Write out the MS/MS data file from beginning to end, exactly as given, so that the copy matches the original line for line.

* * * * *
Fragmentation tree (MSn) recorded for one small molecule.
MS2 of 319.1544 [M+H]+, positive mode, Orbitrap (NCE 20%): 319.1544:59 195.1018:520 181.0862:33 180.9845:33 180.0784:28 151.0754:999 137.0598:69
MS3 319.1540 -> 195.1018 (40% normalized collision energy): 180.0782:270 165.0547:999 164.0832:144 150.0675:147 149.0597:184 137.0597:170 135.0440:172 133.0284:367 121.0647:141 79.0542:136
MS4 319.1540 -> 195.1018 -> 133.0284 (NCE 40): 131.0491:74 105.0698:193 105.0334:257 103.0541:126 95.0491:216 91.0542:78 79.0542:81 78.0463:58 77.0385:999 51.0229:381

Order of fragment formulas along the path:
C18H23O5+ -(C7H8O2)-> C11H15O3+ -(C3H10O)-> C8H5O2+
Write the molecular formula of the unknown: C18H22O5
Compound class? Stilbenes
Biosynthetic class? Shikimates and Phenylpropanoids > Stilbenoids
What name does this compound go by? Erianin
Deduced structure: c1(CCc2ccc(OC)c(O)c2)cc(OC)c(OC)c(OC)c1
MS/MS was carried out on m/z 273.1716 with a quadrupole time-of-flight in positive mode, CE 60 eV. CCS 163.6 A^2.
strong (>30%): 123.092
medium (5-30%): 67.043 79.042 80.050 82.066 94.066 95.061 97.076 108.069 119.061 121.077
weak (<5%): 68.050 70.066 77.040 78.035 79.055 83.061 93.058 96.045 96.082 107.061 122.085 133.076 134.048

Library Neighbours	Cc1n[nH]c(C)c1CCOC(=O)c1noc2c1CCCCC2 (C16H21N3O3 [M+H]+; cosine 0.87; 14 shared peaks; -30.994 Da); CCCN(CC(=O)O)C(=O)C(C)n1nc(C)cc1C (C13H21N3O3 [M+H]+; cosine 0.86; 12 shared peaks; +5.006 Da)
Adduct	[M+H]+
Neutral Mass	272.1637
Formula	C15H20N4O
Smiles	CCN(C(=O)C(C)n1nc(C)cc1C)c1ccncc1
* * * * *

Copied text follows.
Fragmentation tree (MSn) recorded for one small molecule.
MS2 of 319.1544 [M+H]+, positive mode, Orbitrap (NCE 20%): 319.1544:59 195.1018:520 181.0862:33 180.9845:33 180.0784:28 151.0754:999 137.0598:69
MS3 319.1540 -> 195.1018 (40% normalized collision energy): 180.0782:270 165.0547:999 164.0832:144 150.0675:147 149.0597:184 137.0597:170 135.0440:172 133.0284:367 121.0647:141 79.0542:136
MS4 319.1540 -> 195.1018 -> 133.0284 (NCE 40): 131.0491:74 105.0698:193 105.0334:257 103.0541:126 95.0491:216 91.0542:78 79.0542:81 78.0463:58 77.0385:999 51.0229:381

Order of fragment formulas along the path:
C18H23O5+ -(C7H8O2)-> C11H15O3+ -(C3H10O)-> C8H5O2+
Write the molecular formula of the unknown: C18H22O5
Compound class? Stilbenes
Biosynthetic class? Shikimates and Phenylpropanoids > Stilbenoids
What name does this compound go by? Erianin
Deduced structure: c1(CCc2ccc(OC)c(O)c2)cc(OC)c(OC)c(OC)c1
MS/MS was carried out on m/z 273.1716 with a quadrupole time-of-flight in positive mode, CE 60 eV. CCS 163.6 A^2.
strong (>30%): 123.092
medium (5-30%): 67.043 79.042 80.050 82.066 94.066 95.061 97.076 108.069 119.061 121.077
weak (<5%): 68.050 70.066 77.040 78.035 79.055 83.061 93.058 96.045 96.082 107.061 122.085 133.076 134.048

Library Neighbours	Cc1n[nH]c(C)c1CCOC(=O)c1noc2c1CCCCC2 (C16H21N3O3 [M+H]+; cosine 0.87; 14 shared peaks; -30.994 Da); CCCN(CC(=O)O)C(=O)C(C)n1nc(C)cc1C (C13H21N3O3 [M+H]+; cosine 0.86; 12 shared peaks; +5.006 Da)
Adduct	[M+H]+
Neutral Mass	272.1637
Formula	C15H20N4O
Smiles	CCN(C(=O)C(C)n1nc(C)cc1C)c1ccncc1